The long-term sustainability of an immigrant community depends on both internal mechanisms, such as the choice of where to live, and external factors, such as the attitudes of local communities to the community’s decision to live where it chooses. In periods of unrest or conflict, both factors can change quickly and have an impact on the sustainability of a community. The French administration’s decision to intern the male members of the Japanese community in New Caledonia and send most of them to Australia for internment ultimately saw the virtual elimination of the Japanese community in the French Pacific colony. Among those interned were a number of former Japanese French nationals (hereafter former-JF nationals) or Japanese who had taken French nationality (hereafter JF nationals) but had either decided to revoke it after the outbreak of war in the Pacific or were forcibly denationalised.1 The denationalisation and internment of these men was made possible by changes to the French Nationality Act introduced by the Vichy regime. Whilst these changes have been analysed in the context of metropolitan France and the denationalisation of the local Jewish community (Marrus & Paxton 1995), and to a lesser extent in Algeria where both the Muslim and Jewish communities were targeted in different ways (Weil 2008), the changes have not been the focus of research in New Caledonia.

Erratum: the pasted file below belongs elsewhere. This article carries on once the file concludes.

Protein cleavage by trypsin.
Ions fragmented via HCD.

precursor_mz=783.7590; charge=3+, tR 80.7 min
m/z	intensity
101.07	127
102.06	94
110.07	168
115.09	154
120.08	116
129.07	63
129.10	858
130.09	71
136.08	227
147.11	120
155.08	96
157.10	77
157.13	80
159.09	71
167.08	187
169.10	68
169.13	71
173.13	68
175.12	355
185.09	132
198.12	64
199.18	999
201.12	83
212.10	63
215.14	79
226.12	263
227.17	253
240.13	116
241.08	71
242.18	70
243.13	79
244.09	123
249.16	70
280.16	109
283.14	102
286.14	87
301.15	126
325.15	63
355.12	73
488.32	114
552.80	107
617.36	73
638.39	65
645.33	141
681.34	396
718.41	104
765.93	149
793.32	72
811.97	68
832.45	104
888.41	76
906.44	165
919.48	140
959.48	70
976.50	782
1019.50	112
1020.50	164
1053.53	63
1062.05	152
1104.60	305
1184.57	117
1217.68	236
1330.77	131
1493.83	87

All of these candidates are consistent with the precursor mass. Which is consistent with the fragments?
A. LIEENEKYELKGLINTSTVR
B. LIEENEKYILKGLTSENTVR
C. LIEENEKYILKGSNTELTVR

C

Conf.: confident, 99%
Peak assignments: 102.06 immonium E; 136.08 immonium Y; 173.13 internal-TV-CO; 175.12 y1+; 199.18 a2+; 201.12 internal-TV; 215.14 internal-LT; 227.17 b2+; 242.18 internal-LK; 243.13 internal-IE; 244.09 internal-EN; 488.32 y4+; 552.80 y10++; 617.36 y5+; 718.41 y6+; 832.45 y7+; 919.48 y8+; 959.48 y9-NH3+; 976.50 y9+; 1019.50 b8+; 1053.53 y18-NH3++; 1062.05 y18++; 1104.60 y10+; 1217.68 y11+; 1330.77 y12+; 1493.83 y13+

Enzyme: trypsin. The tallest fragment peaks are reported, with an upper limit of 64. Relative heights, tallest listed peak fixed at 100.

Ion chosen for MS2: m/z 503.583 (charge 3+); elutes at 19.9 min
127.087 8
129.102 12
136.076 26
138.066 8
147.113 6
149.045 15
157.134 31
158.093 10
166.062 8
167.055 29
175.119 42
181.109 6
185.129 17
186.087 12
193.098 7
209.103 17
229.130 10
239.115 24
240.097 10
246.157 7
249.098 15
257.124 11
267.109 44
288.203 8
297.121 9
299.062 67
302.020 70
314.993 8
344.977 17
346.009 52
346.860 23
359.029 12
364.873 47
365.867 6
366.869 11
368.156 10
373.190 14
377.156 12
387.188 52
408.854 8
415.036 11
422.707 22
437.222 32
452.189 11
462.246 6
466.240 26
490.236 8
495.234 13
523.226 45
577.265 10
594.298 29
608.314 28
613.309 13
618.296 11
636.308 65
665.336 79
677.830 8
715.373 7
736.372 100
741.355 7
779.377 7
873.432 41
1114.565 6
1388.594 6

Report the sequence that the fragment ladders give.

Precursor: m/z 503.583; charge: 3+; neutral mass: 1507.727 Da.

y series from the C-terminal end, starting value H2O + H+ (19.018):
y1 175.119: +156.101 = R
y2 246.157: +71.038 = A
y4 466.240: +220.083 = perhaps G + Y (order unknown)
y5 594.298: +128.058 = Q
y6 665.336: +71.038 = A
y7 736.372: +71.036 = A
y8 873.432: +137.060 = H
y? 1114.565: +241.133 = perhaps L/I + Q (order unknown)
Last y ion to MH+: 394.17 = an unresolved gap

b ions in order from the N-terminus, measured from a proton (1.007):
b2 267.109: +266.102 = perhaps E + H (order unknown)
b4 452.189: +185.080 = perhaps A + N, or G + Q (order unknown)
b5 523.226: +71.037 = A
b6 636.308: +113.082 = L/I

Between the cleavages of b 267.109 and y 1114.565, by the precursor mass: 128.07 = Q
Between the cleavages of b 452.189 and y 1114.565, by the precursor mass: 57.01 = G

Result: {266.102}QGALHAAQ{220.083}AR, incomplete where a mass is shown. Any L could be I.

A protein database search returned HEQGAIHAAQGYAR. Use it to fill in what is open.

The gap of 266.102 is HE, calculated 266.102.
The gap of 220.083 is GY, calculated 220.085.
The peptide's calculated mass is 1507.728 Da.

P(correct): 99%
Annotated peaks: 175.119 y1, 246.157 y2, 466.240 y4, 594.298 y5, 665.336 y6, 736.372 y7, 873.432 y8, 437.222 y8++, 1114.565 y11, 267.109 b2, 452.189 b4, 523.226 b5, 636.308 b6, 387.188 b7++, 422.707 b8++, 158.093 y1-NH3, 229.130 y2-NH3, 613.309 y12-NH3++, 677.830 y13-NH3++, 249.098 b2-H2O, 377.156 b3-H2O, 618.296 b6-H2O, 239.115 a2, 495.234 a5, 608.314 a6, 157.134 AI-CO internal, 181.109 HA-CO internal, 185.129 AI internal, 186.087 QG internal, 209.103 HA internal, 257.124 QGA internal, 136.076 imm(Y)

In this paper, the JF nationals are used as a case study of a group that forms part of a larger group—both internally and externally recognised—to illustrate some of the external mechanisms that can have an impact on the sustainability of a community. Importantly, these factors are complex and not always coherent or consistent, but that does not negate their effects. In the case of the JF nationals, a complex intertwined network of laws, regulations and policies introduced in the late 1930s and early 1940s by the French government combined with changing attitudes to the Japanese community served to curtail the sustainability of New Caledonia’s Japanese community post–1945.
Research on Japanese communities in the South Pacific